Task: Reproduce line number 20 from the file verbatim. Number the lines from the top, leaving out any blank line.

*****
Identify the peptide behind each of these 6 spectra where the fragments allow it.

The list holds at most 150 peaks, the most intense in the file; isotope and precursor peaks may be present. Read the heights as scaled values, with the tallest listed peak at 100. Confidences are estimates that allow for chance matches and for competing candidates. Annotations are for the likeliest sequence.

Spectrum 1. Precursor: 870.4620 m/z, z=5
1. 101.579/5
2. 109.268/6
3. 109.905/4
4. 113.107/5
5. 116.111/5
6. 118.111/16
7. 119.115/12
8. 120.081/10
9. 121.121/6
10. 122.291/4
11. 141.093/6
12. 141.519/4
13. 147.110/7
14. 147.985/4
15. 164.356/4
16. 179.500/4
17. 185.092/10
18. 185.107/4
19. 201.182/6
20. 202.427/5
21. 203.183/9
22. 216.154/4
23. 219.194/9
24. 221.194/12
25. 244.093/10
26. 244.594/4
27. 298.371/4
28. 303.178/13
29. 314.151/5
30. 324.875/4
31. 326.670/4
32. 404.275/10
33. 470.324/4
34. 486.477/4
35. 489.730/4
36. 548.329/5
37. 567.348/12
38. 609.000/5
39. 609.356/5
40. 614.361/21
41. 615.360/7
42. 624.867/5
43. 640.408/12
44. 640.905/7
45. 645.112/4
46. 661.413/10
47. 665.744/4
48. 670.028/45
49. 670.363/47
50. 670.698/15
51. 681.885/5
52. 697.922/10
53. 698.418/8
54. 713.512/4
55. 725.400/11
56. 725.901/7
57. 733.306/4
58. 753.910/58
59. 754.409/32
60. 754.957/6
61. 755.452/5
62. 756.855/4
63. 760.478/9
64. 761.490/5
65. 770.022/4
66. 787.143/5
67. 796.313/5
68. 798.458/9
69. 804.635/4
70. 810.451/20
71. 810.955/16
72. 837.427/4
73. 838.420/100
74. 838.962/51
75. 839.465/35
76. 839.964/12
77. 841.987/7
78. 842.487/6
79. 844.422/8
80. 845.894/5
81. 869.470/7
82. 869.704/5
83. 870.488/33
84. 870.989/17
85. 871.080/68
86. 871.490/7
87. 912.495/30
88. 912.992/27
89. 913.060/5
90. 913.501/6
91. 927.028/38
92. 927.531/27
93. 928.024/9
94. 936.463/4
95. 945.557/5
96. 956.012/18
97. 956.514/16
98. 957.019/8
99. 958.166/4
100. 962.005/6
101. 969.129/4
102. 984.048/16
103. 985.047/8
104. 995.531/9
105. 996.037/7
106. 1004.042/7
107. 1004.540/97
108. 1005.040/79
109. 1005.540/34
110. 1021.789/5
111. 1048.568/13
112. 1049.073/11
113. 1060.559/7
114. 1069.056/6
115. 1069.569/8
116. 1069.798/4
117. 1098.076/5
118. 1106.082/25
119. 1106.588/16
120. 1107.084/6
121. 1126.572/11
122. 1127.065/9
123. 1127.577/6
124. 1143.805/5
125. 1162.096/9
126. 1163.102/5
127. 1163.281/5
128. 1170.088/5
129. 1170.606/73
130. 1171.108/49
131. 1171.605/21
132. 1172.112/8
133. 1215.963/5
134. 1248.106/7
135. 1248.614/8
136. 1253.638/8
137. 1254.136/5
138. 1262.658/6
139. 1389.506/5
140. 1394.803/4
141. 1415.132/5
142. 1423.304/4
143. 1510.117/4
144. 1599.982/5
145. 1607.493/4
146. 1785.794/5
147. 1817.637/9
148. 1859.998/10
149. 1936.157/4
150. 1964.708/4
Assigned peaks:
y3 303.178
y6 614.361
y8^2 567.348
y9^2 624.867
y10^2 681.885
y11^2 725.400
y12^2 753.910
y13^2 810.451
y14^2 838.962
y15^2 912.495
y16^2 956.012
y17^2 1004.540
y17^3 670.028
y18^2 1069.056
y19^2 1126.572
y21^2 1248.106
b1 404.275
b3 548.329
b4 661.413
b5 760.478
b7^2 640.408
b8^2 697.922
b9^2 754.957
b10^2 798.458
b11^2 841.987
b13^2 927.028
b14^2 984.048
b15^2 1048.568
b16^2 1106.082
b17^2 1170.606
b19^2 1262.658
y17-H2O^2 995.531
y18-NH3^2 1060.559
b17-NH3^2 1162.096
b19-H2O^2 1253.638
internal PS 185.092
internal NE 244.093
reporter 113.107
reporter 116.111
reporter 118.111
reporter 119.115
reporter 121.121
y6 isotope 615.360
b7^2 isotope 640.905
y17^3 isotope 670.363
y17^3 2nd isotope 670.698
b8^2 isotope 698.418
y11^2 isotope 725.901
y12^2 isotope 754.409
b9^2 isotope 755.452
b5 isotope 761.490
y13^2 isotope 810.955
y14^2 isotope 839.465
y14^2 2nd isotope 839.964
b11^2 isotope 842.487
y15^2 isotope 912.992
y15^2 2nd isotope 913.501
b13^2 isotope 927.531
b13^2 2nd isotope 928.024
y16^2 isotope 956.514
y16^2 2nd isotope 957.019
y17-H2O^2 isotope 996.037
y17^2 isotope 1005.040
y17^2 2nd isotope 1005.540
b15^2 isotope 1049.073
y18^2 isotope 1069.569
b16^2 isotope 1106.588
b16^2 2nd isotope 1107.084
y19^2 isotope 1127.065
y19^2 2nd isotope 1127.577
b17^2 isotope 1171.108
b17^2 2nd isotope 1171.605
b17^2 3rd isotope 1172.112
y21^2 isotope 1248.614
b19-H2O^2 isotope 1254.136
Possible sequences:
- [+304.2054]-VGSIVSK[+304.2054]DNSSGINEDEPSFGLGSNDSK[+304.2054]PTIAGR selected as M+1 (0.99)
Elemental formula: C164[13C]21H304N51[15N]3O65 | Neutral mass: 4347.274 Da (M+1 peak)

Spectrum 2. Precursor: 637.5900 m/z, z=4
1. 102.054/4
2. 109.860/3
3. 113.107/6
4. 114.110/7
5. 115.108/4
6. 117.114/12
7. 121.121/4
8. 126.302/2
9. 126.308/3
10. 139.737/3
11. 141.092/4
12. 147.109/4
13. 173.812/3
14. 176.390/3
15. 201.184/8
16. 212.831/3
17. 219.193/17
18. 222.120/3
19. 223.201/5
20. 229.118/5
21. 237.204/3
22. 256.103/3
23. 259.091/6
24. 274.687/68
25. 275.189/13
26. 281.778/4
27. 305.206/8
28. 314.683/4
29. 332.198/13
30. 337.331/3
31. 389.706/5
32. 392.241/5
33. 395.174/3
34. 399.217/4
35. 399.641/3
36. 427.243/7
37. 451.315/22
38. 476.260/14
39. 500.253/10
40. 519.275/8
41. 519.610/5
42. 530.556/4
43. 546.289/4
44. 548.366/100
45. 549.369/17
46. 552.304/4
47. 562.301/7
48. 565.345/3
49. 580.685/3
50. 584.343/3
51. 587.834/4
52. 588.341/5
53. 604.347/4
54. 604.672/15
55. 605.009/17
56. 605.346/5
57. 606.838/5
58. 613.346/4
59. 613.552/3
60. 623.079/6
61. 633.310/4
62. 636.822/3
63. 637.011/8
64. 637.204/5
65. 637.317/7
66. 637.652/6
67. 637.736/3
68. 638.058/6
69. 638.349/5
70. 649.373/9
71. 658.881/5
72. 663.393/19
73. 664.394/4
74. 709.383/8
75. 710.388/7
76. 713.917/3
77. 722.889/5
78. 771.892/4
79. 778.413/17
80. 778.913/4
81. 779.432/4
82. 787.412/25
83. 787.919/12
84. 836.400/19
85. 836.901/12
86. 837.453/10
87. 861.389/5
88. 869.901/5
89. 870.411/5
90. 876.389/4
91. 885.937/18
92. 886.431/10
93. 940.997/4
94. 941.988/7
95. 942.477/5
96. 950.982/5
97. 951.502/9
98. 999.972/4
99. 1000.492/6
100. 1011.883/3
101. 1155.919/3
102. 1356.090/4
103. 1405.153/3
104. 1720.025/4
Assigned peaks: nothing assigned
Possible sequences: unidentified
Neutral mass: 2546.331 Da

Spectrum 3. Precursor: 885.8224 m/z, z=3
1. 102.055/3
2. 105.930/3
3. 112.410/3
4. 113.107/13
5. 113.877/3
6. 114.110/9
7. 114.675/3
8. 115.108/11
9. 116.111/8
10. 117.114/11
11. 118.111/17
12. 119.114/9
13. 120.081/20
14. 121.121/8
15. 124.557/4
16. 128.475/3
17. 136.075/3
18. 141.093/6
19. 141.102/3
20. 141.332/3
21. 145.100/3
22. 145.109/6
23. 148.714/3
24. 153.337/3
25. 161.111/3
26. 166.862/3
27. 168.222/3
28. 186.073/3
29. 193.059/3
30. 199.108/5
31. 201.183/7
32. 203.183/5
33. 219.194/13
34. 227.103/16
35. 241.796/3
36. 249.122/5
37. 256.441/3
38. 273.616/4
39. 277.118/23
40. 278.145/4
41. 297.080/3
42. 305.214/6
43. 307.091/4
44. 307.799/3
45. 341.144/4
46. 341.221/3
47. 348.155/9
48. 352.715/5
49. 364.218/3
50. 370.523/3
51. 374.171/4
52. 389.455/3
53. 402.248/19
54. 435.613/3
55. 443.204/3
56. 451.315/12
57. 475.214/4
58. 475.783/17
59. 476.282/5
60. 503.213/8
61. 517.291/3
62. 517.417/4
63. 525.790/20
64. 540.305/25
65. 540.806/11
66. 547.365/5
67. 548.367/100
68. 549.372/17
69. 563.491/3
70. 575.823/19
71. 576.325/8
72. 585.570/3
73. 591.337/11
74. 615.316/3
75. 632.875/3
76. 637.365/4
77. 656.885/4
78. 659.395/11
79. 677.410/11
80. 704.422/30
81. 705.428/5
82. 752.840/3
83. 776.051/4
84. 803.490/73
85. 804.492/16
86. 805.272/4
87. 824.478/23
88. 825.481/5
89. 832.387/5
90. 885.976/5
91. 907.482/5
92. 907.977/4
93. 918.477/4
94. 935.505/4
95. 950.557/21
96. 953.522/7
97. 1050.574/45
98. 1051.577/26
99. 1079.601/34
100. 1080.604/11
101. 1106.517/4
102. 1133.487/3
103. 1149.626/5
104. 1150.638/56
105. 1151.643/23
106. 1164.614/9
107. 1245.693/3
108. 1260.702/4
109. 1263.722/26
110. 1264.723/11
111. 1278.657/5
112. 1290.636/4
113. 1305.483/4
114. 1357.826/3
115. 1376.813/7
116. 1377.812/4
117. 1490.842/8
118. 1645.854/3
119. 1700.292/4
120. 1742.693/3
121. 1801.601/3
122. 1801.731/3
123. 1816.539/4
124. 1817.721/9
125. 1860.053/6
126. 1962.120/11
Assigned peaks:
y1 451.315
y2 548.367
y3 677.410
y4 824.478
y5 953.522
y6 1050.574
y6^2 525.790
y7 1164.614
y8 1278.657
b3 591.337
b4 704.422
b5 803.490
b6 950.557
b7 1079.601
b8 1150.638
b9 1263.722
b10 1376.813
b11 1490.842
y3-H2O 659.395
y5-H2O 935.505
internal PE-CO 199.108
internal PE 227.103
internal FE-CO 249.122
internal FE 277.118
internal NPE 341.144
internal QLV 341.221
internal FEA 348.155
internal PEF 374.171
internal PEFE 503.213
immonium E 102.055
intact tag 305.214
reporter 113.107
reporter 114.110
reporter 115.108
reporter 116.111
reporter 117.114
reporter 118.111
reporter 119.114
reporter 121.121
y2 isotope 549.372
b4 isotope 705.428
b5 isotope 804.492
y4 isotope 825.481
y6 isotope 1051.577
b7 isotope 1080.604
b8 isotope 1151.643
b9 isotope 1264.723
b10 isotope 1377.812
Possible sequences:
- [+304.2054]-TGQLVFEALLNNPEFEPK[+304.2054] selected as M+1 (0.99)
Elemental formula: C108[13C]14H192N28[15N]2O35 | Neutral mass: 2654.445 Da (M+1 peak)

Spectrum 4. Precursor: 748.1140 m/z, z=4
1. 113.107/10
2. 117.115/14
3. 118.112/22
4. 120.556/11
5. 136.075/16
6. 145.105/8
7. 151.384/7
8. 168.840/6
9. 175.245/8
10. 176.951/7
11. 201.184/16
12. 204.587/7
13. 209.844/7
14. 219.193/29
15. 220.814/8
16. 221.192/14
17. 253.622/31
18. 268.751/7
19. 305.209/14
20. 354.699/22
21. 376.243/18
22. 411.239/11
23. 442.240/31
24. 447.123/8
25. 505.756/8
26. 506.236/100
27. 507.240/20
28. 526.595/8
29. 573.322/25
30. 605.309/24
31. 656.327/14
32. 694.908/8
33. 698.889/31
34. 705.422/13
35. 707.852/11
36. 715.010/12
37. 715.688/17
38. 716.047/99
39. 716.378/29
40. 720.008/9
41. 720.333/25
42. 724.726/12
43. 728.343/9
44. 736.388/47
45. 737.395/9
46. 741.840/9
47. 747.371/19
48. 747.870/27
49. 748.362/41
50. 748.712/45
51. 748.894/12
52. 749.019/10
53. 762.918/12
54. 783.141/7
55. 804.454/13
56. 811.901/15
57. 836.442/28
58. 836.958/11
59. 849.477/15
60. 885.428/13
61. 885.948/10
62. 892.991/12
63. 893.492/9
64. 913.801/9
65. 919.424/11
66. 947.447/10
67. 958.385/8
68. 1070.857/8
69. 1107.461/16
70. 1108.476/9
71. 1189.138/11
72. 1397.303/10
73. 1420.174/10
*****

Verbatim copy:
17. 185.092/10